Hiryangana held out the worn imaging crystal in the palm of his hand. Above it a hologram floated. Bacia, glowing with happiness, pregnant with the baby that they would have had.
Even after three years, it brought a tear to his eyes.
“Please,” he said, looking directly at the captain in his blue spacer’s jumpsuit. “This place killed our hopes and then killed my wife. I have to leave.”
“I understand.” The captain said.
Somewhere above them, in the docks at the top of the orbital elevator, a freighter was being unloaded. Its captain was the seventeenth pilot that Hiryangana had approached this month. They never looked comfortable standing amid the age-worn girders of the freight terminal. The slightest risk of being hit by the chemicals the war had left behind, of suffering the crippling diabetes that blighted the planet of Valembra, was too much for most people.
“Please.” Hiryangana sank to his knees. “If I’m ever to have a life, to have a family, to have a future, I have to leave this place.”
“Get up, man,” the captain said. He pointed along the dock. “See that woman over there? That’s Dr Polat, a scientist who hitched a ride with us. She was going to detach her living pod and bring it down to be her home, but maybe you can persuade her to trade instead.”
“Thank you!” Hiryangana almost hugged the captain.
He ran up to Dr Polat. She had angular features and wore plain, practical travelling clothes.
“The captain said you have a transport pod,” Hiryangana blurted out. “I have a house with an office in the city. Will you trade?”
“Who are you?” the scientist snapped.
“Hiryangana Nalule,” he said. “A pharmacist. Please, I want to leave.”
“But your planet needs you,” Dr Polat said. “It needs all the medical professionals it can get.”
“My planet kills. Why would I stay?”
“I’m going to make things better.”
“Good for you. You know what would help you with that? A home and an office.”
Dr Polat frowned.
“You are a small, selfish man,” she said at last. Hiryangana’s heart sank. “But I can hardly change that, and a pharmacist would be useful in setting up my equipment. If you help me to set it up in your home, then I will agree to the trade. The pod is yours once everything is set.”
It was a hard few days. An autumn wind blew in off the ruins of Kemowa township, bringing sickness to the city. At any other time, Hiryangana would have rested and hoped that this was not the sickness that ruined him forever. But the freighter would leave in three days time, once it was loaded. So he alternated doses of sugar and insulin, trying to keep his body going as it swung between faintness and fever.
Being new to the planet, Dr Polat needed only to eat carefully to keep her body in check. Hiryangana pitied her for what she would face later.
The equipment she had brought was amazing. Testing and manufacturing machines of this quality were never found on neglected outposts of abandoned trade lanes like Valembra. Centrifuges and chromatographs, hormone printers and chemical cleansers, all shiny, sophisticated and new.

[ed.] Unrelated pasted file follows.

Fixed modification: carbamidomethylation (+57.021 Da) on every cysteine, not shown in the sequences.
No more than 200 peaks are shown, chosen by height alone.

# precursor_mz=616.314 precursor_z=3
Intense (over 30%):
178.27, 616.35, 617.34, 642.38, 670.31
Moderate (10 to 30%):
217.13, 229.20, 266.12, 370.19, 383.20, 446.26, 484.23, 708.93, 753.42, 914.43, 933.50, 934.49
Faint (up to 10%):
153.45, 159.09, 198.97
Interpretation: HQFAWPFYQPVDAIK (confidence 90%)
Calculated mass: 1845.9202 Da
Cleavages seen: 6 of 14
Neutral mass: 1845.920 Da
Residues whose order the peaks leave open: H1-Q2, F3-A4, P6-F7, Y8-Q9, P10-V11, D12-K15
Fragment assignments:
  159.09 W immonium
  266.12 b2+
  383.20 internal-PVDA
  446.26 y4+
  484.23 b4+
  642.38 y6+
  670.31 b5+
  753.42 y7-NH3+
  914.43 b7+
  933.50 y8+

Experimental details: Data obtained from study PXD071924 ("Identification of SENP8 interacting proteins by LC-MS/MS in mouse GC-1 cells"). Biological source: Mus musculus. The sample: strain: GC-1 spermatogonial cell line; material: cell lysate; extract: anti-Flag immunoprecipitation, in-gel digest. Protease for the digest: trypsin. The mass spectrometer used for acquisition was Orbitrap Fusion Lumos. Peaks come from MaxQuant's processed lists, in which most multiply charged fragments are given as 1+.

“You really think that you can find a cure?” he asked, leaning against one of the last pieces of machinery.
“I have had success with similar poisonings,” Dr Polat said. “This will take time, but it is not beyond my skill.”
Hiryangana tried to smile, but even his face felt weak.
“I could achieve much more with a pharmacist to help me,” Dr Polat said. “And I do not think your planet can afford to lose skilled workers.”
“It will have to. The sickness is too much for me.”
Black spots danced across Hiryangana’s vision as he pushed the machine into place. He leaned over to plug it in, the world spun around him, and he keeled over.
He woke up on the floor, Dr Polat’s face hovering over him. Behind her, a clock blinked on the wall.
The freighter would be leaving in an hour.
Hiryangana tried to push himself upright, but his arms were too weak. Tears ran down his face.
“The sickness,” he whimpered. “I cannot make it in time.”
Dr Polat pressed a syringe into his arm.
“This is still at the test stage, but it will work,” she said. “A deal is a deal.”
Already, Hiryangana felt his strength returning. Forcing himself upright, he walked toward the door.
“Thank you!” he said. “Thank you so much!”
“Wait.” Dr Polat held out a worn imaging crystal. “This fell out of your pocket.”
The hologram leapt shining from the crystal. Bacia stood there, smiling and stroking her belly.
Her beauty was all the more striking next to the simple lines of the empty syringe.
“The baby was sick inside her,” Hiryangana said, tears flowing again. “There were complications, and then…”
He took the syringe from Dr Polat’s hand, feeling the lightness of something that made such a difference.
“Could this have saved them?” he asked.
“This version? No.” Dr Polat said. “But the next? Maybe. The one after that? Almost certainly.”
Hiryangana slid the crystal into his pocket. The image of Bocia disappeared.
“You will need blood samples to test this against,” he said. “Let me call some friends, and then we can get to work.”
High above the city, a freighter undocked. On its side was an empty transport pod.
* * *
I know a lot of people who are struggling with how to cope with the current political climate. This story is a response to that. And also to reading about experiments with medical platypus venom, because the world is a crazy place.
If you enjoyed this then please consider signing up to my mailing list for a free e-book and regular stories straight to your inbox. You might also enjoy my collection of science fiction short stories, Lies We Will Tell Ourselves.